Upon arriving at MCV, Fontaine ushered me in behind the stretcher and handed me the laptop containing all of the medical information, so it looked as though I actually belonged there. I took a deep breath and tried to wipe the petrified look off my face so I could play the part.

Once in the trauma unit, the man was encircled by five doctors, who cut off his clothes and checked his neck and spine for any pain. From the bed next to him, a man with an entirely burned leg looked at me sadly. When we were walking out, a child who had been hit by a car was being rushed in. I quickly averted my eyes.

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After almost half an hour of paperwork (done on the computer), we were free to leave. I was a lot calmer on the ride to the station; listening to Fontaine sing along to Adele helped me relax. What struck me was that, one moment, they were making fun of each other at dinner, and the next they were working together to save a man's life. It was admirable to see such a switch.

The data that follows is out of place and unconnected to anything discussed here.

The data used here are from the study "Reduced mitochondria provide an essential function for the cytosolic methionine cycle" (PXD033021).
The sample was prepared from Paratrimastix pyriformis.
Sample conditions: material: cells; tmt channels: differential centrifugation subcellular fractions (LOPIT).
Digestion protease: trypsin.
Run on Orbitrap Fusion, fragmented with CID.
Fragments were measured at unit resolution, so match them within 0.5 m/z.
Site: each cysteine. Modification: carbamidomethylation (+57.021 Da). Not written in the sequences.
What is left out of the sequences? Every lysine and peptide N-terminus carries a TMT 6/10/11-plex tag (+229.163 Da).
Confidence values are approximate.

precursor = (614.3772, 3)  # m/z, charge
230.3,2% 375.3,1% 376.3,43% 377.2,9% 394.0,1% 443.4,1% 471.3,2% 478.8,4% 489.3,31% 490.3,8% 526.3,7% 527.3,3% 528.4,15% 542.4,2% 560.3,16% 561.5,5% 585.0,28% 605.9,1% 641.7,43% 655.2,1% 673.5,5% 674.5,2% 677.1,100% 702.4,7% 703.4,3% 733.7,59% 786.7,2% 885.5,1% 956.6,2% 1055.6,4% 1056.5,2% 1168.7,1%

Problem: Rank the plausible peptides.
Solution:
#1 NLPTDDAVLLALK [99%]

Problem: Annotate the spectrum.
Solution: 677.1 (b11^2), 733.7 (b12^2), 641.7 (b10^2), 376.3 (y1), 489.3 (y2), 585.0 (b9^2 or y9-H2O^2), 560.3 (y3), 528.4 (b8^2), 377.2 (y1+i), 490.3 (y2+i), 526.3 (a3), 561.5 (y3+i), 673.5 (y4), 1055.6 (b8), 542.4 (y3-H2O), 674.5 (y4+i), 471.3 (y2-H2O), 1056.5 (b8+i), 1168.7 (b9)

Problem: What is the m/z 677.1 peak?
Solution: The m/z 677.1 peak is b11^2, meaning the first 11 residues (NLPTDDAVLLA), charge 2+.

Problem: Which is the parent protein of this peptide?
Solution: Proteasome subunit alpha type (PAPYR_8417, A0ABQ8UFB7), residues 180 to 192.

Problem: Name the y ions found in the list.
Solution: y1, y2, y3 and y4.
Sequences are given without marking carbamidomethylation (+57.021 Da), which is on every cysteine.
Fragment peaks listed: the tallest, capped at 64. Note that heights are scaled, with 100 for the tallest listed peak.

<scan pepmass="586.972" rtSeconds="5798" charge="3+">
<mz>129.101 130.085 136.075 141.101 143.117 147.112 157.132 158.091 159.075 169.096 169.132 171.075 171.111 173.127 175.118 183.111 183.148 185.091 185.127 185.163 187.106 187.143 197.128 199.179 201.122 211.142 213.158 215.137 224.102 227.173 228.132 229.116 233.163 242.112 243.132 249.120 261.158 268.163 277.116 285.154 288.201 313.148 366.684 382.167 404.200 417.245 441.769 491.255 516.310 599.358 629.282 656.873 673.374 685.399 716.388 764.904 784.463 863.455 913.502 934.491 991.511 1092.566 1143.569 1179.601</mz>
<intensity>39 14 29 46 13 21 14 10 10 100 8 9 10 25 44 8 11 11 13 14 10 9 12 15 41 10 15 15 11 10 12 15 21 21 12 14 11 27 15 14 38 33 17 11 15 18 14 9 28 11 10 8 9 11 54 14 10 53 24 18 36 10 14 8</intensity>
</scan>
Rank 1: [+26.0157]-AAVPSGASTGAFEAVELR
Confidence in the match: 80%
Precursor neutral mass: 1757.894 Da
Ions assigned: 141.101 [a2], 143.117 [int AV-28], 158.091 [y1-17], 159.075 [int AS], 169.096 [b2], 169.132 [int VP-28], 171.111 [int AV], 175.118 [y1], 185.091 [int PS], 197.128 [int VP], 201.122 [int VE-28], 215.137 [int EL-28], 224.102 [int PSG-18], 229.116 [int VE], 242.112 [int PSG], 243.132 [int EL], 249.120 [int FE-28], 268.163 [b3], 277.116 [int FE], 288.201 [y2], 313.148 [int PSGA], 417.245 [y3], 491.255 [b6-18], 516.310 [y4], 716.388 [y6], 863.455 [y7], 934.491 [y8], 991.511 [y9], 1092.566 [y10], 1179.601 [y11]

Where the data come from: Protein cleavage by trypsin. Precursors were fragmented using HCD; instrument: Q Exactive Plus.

Once back, Fontaine explained a little bit about the training: Initial classes take about six months, starting from the very basics, but "you train throughout your entire career," he said. Brooks Lusk, who drives a Quick Response Vehicle, which carries the same medical supplies as an ambulance but does not have room for a patient, said that it took about two years to become a paramedic and that it took longer for the EMS side of training than the fire side.

Fontaine said the men worked 24-hour shifts, and they had been at the station since six that morning. He said they worked about 10 days a month, but never had to work back to back without having a few days off. Even with the difficult schedule and stress, Fontaine said, "It is the best job in the world. I wouldn't do anything else."